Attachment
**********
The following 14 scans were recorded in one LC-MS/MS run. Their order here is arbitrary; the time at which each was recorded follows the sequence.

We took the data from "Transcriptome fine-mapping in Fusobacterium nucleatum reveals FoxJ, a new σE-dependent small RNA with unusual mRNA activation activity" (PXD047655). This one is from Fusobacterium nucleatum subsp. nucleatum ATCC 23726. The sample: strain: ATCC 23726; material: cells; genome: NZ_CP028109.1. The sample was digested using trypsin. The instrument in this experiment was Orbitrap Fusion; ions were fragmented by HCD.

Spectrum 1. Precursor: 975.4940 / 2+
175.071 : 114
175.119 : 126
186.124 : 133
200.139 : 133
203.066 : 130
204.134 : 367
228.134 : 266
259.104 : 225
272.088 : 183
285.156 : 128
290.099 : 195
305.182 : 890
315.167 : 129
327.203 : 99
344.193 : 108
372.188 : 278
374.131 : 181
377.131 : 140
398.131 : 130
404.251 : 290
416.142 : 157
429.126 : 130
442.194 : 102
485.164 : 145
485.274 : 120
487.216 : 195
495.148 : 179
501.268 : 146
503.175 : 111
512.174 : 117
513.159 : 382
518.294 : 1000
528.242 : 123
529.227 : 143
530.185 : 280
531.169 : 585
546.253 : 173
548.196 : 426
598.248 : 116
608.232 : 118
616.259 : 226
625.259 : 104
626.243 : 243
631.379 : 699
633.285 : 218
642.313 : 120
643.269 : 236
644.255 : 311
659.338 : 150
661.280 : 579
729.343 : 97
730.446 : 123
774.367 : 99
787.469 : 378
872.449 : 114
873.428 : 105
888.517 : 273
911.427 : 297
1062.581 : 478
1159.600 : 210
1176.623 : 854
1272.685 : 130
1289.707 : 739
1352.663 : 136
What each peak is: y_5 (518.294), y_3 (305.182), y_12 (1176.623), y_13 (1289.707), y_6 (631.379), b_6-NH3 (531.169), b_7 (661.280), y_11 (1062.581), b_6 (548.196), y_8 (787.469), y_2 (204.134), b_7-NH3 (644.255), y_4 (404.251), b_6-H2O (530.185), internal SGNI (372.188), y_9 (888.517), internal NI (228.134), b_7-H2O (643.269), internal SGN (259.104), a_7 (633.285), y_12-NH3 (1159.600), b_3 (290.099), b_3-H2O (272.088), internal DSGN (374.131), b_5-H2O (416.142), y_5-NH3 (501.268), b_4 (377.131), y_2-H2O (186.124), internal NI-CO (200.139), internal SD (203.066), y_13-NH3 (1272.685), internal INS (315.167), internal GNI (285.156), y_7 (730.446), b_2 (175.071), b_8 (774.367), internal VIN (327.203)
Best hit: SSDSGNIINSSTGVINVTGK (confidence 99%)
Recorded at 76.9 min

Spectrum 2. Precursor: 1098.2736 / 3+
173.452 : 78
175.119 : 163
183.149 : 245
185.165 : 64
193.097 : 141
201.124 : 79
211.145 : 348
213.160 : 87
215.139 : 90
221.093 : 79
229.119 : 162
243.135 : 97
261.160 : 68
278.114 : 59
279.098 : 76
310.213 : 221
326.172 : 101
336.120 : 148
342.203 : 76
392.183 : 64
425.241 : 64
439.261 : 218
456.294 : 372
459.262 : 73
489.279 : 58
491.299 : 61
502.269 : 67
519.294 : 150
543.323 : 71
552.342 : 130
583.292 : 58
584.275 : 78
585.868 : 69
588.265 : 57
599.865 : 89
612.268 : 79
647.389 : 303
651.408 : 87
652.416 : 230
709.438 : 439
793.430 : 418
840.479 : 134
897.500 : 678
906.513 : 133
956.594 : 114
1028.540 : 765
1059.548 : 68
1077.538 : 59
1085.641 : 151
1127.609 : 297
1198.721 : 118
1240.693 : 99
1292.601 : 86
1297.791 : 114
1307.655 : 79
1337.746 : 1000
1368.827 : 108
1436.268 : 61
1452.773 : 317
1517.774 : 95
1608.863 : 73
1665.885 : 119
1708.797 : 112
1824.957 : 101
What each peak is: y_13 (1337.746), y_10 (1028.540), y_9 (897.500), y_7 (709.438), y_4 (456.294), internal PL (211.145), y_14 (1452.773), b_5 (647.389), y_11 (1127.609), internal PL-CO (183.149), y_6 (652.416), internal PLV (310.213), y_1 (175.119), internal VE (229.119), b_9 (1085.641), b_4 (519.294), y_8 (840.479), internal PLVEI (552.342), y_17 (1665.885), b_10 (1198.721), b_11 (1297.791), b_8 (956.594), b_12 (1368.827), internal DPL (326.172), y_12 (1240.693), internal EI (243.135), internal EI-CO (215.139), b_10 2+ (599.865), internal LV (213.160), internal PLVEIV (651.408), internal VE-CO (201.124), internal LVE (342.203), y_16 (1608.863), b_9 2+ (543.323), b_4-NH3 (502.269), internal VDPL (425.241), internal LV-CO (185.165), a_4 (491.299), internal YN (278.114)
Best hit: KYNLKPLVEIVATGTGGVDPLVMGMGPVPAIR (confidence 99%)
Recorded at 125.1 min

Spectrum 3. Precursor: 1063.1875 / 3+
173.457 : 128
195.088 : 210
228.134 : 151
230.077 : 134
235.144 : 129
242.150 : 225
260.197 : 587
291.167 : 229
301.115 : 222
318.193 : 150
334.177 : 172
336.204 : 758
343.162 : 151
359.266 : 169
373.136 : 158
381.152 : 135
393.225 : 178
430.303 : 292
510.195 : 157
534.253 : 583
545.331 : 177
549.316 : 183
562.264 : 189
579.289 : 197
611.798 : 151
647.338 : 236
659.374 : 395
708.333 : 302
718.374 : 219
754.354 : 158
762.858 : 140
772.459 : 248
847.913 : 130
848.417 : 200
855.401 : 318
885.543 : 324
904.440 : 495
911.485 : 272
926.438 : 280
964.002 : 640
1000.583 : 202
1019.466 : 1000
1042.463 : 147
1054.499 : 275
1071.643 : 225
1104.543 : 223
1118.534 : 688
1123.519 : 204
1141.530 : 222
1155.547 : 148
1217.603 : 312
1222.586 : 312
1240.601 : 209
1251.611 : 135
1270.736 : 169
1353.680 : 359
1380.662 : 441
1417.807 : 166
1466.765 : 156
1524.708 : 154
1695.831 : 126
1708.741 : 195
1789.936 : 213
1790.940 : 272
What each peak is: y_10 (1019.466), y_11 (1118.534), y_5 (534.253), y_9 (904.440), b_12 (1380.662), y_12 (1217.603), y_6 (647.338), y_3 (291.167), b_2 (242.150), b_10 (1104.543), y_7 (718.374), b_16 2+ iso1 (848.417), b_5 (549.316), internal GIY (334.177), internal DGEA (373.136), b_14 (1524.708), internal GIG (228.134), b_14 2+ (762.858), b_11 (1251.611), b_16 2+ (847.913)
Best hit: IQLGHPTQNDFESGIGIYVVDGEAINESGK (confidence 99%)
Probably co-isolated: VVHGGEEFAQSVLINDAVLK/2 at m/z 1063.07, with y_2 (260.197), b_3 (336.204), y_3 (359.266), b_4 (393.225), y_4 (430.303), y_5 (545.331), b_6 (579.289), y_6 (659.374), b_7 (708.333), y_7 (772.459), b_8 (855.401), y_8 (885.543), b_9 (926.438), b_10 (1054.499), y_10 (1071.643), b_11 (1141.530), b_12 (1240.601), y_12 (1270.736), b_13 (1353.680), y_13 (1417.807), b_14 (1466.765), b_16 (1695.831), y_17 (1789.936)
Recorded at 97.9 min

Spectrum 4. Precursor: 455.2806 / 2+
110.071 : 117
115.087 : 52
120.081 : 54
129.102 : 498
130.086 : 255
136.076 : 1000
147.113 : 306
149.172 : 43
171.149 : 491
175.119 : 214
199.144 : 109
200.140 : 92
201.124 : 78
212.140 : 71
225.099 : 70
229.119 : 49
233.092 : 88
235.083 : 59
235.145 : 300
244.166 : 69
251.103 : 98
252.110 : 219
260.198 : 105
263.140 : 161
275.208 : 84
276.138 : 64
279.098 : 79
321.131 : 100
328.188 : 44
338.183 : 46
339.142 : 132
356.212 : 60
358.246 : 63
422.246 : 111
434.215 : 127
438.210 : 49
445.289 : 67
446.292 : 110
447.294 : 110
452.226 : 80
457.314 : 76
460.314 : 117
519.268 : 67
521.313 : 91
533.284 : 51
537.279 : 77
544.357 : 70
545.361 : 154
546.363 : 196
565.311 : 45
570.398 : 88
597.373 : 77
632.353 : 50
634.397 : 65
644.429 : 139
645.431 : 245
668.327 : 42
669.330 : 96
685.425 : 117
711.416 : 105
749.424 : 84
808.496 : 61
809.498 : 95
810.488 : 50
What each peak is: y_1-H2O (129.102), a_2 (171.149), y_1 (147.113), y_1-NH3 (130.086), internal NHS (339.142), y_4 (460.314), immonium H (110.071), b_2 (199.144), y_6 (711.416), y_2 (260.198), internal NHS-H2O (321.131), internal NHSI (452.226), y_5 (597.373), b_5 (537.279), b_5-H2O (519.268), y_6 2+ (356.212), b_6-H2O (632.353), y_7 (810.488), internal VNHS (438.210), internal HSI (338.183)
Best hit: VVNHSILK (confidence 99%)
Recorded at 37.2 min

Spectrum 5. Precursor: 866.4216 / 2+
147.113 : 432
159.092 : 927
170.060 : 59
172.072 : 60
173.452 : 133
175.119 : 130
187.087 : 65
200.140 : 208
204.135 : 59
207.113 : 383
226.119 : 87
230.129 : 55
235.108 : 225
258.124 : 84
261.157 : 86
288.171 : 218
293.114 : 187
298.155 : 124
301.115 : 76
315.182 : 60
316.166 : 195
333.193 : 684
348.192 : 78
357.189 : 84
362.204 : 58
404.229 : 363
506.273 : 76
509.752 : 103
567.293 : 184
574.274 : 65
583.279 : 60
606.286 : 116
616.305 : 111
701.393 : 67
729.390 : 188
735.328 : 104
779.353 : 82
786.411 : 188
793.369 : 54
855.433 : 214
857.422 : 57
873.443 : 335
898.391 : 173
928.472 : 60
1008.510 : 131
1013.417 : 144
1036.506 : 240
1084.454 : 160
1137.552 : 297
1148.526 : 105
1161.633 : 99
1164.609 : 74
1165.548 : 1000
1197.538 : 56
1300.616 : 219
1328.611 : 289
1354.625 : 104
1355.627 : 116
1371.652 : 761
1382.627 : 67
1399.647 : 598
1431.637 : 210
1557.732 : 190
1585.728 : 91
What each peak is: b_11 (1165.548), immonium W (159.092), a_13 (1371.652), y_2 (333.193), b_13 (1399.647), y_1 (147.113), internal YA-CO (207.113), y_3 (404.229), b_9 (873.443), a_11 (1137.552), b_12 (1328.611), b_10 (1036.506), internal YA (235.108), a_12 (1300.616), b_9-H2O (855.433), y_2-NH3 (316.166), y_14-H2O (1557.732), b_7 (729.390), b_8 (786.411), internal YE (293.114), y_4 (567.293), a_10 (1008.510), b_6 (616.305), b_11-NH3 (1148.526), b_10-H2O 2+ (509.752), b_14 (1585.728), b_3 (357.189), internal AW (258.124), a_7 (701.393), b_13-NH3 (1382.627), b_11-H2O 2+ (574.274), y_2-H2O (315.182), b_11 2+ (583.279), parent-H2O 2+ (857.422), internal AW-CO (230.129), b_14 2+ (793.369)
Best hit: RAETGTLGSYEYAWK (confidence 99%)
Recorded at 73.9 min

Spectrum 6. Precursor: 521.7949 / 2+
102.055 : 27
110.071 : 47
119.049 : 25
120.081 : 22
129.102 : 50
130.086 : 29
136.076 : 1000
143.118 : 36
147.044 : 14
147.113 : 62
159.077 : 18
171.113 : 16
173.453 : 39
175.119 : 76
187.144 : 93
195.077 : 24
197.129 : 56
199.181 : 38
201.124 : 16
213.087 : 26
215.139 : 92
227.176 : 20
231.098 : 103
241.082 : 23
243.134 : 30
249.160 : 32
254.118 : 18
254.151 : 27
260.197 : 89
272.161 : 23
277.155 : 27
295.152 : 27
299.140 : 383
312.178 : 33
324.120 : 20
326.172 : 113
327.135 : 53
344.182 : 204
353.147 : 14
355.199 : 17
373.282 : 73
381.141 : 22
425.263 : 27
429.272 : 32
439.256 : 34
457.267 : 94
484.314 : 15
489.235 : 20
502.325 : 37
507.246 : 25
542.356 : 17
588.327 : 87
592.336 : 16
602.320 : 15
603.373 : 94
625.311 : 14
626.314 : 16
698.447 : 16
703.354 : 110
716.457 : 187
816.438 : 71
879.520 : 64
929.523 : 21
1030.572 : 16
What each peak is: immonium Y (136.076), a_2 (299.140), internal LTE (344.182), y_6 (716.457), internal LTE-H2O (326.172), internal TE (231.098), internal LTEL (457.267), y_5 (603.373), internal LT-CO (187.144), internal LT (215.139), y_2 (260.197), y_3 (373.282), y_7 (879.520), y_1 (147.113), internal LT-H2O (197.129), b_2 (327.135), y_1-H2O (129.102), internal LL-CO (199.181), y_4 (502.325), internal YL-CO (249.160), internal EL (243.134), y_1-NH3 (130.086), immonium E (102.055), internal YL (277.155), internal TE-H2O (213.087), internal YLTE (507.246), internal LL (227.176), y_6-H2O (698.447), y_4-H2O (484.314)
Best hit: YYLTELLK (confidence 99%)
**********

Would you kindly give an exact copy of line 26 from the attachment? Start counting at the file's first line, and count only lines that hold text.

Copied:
442.194 : 102